THE CAPITAL, TALLAHASSEE, Dec. 20, 2010 --
Several state agency heads have been asked to remain in their posts as the Scott administration comes into office for at least a couple months.
The transition team for Gov.-elect Rick Scott hasn’t yet named any agency directors or secretaries with the new administration set to take office Jan. 4.
The Scott transition office sent a letter to several Crist administration agency heads late last week asking if they’d be willing to “remain in your appointed position for an additional period of 30-60 days.”
Agency officials confirmed to the News Service on Monday that among those being asked to stay were Children and Families Secretary George Sheldon, Corrections Secretary Walt McNeil, Environmental Protection Secretary Mimi Drew, Agency for Workforce Innovation Director Cynthia Lorenzo and Agency for Persons with Disabilities Director Jim DeBeaugrine.
Spokespeople for Sheldon, Drew, Lorenzo and DeBeaugrine said that they would accept Scott’s request. Members of some top management staff in the agencies will also remain with the agency heads.
A spokeswoman for McNeil said he was on leave and hadn’t said yet whether he’d remain, but pointed out that McNeil said in his resignation letter to Crist that he would like to remain at the agency.
Florida Surgeon General Ana Viamonte-Ros wasn’t among those asked to remain, Department of Health spokesman Rob Hayes confirmed. Hayes declined to comment further, and it wasn’t clear Monday how many agency heads were asked to stay on and how many weren’t.
Officials with the Scott transition didn’t respond to a request for comment Monday from the News Service.
The St. Petersburg Times-Miami Herald Tallahassee Bureau reported Monday on some agency heads who either weren’t asked to remain or who had declined.
The Times-Herald reported that the Scott transition had accepted the resignations of Department of Community Affairs Secretary Tom Pelham; Juvenile Justice Secretary Frank Peterman; Lottery Secretary Leo DiBenigno and Department of Management Services Secretary Linda South.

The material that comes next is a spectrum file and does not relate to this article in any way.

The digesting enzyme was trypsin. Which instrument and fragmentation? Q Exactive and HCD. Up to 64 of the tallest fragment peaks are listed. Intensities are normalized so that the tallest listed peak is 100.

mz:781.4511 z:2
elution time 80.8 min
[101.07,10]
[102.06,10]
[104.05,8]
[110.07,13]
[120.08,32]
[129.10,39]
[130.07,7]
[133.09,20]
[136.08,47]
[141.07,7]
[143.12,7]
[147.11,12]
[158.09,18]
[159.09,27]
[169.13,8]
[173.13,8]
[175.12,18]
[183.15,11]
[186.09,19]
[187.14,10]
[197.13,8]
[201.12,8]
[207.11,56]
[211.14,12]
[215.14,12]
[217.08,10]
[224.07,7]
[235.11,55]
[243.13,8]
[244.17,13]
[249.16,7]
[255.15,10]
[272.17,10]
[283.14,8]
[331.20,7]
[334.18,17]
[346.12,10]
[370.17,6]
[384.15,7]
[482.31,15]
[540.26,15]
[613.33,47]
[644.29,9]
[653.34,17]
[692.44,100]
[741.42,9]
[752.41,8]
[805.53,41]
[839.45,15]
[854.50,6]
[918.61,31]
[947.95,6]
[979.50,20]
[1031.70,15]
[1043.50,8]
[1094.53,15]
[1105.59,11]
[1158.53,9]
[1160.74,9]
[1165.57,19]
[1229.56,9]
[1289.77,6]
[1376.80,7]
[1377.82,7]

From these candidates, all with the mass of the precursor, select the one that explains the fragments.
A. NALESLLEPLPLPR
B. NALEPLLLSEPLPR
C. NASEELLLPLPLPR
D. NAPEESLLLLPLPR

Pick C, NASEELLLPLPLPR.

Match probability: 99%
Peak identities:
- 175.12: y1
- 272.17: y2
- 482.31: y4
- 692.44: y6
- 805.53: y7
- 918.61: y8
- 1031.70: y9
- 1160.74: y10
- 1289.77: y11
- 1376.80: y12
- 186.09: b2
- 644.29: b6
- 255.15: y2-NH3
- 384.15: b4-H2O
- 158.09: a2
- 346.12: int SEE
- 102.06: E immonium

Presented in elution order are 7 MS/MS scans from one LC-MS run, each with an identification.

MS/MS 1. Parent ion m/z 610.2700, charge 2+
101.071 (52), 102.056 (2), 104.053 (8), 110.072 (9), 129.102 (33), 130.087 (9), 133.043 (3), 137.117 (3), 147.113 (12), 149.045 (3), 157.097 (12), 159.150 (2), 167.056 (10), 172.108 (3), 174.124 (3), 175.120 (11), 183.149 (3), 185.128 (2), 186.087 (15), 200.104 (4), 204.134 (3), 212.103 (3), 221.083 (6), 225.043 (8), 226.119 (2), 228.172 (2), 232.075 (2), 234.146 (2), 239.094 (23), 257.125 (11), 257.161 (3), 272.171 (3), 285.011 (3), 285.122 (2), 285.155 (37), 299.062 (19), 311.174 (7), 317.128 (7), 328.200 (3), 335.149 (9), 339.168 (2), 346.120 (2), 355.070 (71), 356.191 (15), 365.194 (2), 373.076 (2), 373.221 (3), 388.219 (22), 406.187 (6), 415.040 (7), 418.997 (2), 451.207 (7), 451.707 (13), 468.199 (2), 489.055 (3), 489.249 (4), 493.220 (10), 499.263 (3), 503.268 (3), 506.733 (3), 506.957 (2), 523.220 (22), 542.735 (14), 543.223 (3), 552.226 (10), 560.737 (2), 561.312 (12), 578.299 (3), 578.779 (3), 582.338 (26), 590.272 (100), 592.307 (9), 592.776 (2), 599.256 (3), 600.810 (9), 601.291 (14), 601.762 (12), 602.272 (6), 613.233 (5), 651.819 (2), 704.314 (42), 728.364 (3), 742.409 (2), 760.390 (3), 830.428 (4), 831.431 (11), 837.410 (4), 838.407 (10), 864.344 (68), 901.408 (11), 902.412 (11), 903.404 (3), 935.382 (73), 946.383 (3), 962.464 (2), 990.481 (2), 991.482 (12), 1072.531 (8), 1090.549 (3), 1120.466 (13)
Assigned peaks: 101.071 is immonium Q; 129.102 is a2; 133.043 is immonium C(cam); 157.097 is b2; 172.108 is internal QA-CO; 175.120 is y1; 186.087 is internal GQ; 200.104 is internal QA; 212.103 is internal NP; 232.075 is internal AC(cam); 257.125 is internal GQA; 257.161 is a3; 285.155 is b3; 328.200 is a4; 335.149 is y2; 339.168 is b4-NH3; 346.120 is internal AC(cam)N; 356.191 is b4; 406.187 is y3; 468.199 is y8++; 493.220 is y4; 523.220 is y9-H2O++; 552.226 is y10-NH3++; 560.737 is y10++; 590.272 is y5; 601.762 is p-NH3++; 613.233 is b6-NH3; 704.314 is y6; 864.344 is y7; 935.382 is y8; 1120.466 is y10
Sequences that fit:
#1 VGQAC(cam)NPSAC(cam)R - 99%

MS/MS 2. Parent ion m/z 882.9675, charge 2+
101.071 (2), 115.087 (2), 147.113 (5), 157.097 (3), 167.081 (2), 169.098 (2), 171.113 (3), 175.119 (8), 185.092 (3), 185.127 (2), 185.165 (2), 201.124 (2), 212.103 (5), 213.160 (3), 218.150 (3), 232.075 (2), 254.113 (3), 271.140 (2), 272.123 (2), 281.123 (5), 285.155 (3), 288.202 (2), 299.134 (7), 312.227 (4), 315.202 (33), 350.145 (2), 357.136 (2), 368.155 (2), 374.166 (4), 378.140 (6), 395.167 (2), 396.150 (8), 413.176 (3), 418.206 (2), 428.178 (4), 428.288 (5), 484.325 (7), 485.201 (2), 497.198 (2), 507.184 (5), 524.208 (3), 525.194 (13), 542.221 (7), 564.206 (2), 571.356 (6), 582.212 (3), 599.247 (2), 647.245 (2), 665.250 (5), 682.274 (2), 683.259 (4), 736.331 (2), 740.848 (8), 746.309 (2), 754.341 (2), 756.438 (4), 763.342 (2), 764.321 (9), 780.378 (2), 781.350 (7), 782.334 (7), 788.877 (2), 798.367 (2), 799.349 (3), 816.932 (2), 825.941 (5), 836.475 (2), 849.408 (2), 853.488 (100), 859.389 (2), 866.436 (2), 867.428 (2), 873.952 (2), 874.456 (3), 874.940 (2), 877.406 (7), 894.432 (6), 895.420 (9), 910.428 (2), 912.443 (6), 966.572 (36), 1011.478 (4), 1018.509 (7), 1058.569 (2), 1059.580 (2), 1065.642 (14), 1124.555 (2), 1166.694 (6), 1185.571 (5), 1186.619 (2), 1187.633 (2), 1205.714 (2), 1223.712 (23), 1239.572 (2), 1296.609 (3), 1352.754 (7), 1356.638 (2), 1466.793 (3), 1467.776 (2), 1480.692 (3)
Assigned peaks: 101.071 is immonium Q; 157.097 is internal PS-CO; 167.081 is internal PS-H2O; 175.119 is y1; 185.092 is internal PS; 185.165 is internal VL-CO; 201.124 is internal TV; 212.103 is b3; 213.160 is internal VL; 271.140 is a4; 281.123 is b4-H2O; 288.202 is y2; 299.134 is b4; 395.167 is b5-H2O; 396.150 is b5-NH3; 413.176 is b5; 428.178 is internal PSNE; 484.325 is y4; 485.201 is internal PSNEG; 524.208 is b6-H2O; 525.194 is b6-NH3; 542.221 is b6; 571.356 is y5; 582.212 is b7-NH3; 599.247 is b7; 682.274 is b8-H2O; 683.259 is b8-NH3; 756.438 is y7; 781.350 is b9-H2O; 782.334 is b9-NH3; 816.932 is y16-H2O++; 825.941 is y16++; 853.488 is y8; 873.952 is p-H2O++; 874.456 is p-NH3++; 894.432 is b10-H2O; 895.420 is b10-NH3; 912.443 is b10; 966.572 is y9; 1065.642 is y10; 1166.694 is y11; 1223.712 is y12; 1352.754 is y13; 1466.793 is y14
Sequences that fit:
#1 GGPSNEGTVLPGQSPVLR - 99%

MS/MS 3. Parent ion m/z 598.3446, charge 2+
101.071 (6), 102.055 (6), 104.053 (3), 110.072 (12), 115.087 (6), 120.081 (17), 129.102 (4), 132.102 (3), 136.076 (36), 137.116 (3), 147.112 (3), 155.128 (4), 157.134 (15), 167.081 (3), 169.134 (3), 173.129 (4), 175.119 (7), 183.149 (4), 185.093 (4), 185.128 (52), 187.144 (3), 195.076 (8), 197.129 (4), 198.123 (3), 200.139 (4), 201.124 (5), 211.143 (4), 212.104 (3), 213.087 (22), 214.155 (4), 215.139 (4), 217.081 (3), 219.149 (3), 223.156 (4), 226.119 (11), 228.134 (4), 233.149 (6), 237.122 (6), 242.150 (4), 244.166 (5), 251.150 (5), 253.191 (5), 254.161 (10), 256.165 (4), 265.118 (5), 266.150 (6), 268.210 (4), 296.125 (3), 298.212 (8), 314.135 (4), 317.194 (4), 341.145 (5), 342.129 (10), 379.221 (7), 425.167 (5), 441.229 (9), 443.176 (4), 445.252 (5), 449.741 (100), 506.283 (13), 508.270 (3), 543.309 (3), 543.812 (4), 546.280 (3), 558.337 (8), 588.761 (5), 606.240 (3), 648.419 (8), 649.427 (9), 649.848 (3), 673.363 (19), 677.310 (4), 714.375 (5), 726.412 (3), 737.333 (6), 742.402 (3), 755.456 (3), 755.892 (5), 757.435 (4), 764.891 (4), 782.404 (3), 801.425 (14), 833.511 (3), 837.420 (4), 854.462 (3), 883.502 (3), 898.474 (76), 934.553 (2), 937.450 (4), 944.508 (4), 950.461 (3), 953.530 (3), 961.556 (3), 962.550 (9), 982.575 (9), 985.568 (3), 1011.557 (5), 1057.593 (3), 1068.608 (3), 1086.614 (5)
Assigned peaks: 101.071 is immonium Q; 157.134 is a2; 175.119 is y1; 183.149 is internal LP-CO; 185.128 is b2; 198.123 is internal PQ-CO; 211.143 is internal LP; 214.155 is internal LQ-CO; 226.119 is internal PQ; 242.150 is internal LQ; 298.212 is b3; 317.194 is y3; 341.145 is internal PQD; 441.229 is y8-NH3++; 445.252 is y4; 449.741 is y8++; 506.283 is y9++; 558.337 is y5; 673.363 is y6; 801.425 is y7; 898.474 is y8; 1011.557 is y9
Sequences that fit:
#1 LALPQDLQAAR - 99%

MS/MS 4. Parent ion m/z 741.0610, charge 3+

Pelham has been at odds with Republican lawmakers over growth management rules, while Peterman is under investigation by the state Ethics Commission, which found probable cause to believe he used taxpayer money to fly back and forth between his office in Tallahassee and home in St. Petersburg.
South has also been at odds with lawmakers, who have feuded with the agency over legislators’ efforts to get a concise list of state-owned property from DMS. Senate President Mike Haridopolos also recently called for South to resign, saying she “weakened the public’s trust,” in the agency’s management of a contract to build a new 1st District Court of Appeal building in Tallahassee.
Several agency secretaries indicated they’d like to remain in the Scott administration. All of them had to submit resignations to Crist – but in their resignation letters many of them said they’d like to work for Scott. Some indicated they’d like to have another term heading the agency, others offered to stay until Scott gets a new team settled, or key issues get resolved.
Among those, for example, was DEP’s Drew.
“Given the technical complexity of this agency, and the challenges we are facing, I would be happy to stay through transition and possibly through the legislative session to help the new administration make a smooth transition,” Drew wrote. “There are numerous lawsuits related to Everglades issues, discussions with Georgia and Alabama related to the Apalachicola-Chattahoochee-Flint River systems (ACF), ongoing negotiations with EPA and stakeholders about the recently promulgated federal numeric nutrient criteria for Florida, and several other major issues which would benefit from my history with and knowledge of DEP as well as other agencies and entities.”
Drew is set to retire in July, a spokesman said.